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Nonviolent Protests in Palestine

Palestinians began seeing nonviolence as a legitimate tool against the Israeli occupation in 2002, after the nearly 40-day siege at the Church of the Nativity, when armed Palestinians ran into the church during a gunbattle with Israeli soldiers.

“There was a ... shift in Palestinian mentality that violence was not getting us anywhere,” said Sami Awad, a member of the Holy Land Trust, a nonprofit organization committed to nonviolence.

He said militant groups such as Hamas and the Al Aqsa Martyrs’ Brigade asked the Holy Land Trust to hold training in nonviolent techniques and strategies — although there is a “broad definition of nonviolence.”

“Many people see it as being passive, sitting in a circle, but when we talk of it we talk about it as a resistance — not sitting around expressing our feelings, but ... actively standing up to injustice,” he said. “We stood our ground. We believe in what we are doing. We would confront militants and ask them what they had achieved for us ... retaliation and revenge. It wasn’t easy, but by standing our ground we didn't fall into the trap of their accusations.”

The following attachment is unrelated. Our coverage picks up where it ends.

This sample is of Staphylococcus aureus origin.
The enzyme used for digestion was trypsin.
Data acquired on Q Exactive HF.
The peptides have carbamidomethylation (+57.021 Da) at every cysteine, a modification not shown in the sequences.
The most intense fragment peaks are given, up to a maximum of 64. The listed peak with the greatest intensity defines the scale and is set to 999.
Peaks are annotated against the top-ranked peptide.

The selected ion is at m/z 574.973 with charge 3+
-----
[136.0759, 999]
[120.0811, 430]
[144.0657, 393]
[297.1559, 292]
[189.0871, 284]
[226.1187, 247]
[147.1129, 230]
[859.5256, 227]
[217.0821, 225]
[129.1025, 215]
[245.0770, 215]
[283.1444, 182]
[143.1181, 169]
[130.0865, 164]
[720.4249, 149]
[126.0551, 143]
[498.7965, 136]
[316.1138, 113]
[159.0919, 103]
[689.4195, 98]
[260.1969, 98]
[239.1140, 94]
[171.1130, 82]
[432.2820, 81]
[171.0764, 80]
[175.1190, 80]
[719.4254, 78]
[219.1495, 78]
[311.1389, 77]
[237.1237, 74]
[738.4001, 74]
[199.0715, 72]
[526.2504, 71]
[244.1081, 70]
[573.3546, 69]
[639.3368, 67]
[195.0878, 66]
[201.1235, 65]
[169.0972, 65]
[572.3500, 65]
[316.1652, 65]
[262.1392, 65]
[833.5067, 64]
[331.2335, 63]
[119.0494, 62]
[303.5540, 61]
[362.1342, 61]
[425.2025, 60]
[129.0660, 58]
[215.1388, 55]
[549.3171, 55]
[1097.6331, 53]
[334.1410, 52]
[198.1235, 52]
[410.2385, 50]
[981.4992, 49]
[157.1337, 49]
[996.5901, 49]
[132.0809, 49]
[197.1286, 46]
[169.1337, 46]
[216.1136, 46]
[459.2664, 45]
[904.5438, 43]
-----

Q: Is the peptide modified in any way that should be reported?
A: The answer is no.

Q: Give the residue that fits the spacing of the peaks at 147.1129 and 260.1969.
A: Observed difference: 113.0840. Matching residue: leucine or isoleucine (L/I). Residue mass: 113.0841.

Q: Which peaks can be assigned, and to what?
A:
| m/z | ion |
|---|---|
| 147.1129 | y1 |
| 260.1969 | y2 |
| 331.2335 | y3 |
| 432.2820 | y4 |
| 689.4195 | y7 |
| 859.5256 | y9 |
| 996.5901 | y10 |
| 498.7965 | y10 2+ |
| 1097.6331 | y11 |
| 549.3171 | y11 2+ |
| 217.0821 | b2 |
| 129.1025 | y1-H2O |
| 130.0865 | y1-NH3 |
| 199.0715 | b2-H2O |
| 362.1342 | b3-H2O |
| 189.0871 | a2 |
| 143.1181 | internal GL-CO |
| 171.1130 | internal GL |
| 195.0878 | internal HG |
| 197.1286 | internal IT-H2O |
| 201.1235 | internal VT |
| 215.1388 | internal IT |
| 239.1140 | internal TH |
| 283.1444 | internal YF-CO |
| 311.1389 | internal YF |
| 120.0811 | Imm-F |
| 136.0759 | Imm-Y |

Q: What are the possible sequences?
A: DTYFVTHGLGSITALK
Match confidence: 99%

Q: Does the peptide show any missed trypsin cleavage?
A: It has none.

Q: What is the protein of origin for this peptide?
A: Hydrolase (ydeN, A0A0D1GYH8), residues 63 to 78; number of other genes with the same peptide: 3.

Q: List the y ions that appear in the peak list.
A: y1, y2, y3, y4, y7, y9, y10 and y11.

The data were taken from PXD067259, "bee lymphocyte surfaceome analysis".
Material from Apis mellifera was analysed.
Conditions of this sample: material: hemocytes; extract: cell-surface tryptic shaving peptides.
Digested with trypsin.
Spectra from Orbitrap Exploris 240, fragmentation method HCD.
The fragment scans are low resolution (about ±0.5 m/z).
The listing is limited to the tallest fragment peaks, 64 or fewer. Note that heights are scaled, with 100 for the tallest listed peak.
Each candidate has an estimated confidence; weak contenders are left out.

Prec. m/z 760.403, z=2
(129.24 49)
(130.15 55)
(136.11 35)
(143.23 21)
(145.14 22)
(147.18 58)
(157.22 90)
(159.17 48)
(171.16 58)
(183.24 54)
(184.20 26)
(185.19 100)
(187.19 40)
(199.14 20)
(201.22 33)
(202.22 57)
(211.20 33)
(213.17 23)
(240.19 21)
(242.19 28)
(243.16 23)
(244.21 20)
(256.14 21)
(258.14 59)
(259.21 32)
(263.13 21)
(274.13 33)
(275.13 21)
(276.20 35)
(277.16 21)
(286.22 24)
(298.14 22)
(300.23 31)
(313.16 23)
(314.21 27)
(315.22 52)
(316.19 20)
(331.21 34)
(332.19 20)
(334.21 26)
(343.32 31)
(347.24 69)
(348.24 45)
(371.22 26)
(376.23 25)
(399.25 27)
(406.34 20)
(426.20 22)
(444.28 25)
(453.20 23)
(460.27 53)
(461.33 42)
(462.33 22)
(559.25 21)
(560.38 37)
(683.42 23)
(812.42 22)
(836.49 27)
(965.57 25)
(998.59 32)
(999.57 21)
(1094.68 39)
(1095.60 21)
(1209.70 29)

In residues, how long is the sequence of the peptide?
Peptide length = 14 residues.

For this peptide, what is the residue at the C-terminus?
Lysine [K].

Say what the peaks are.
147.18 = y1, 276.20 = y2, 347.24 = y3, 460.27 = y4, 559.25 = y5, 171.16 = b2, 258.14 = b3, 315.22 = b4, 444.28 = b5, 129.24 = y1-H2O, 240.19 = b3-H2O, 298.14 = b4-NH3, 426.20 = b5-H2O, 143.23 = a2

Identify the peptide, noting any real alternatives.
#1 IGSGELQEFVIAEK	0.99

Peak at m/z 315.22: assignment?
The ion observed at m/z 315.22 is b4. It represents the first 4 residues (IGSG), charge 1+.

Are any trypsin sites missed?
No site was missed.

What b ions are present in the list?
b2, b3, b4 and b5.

“Part of the training is how to take action and redirect anger and frustration to other actions,” Awad said, noting that the challenge for the nonviolence movement is to educate people so that when they join demonstrations they do not fall back into the familiar pattern of violence.

Some Palestinian leaders like Prime Minister Salam Fayyad, have jumped on the bandwagon and participated in protest marches, planting olive trees and endorsing a boycott of Israeli settlement goods.

So far Israel has proved to be unprepared to deal with nonviolent protests, though some attempts have been made at using water guns and odorous sprays to quell protests rather than by more conventional means. Protesters have been seriously injured at demonstrations, and several Palestinians have been killed. Stun grenades, rubber bullets, tear gas and arrests still seem to be the Israeli weapons of choice.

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